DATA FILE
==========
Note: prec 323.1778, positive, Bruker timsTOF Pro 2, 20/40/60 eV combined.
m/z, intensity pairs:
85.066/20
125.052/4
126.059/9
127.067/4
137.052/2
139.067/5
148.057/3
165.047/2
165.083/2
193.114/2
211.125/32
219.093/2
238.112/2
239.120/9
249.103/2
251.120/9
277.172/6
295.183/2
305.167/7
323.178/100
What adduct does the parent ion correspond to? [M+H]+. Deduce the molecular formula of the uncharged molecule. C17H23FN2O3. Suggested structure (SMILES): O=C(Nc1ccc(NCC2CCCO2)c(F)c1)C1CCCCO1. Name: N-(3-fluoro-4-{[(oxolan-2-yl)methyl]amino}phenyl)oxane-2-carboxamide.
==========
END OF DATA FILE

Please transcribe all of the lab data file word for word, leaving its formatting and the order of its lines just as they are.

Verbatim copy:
Note: prec 323.1778, positive, Bruker timsTOF Pro 2, 20/40/60 eV combined.
m/z, intensity pairs:
85.066/20
125.052/4
126.059/9
127.067/4
137.052/2
139.067/5
148.057/3
165.047/2
165.083/2
193.114/2
211.125/32
219.093/2
238.112/2
239.120/9
249.103/2
251.120/9
277.172/6
295.183/2
305.167/7
323.178/100
What adduct does the parent ion correspond to? [M+H]+. Deduce the molecular formula of the uncharged molecule. C17H23FN2O3. Suggested structure (SMILES): O=C(Nc1ccc(NCC2CCCO2)c(F)c1)C1CCCCO1. Name: N-(3-fluoro-4-{[(oxolan-2-yl)methyl]amino}phenyl)oxane-2-carboxamide.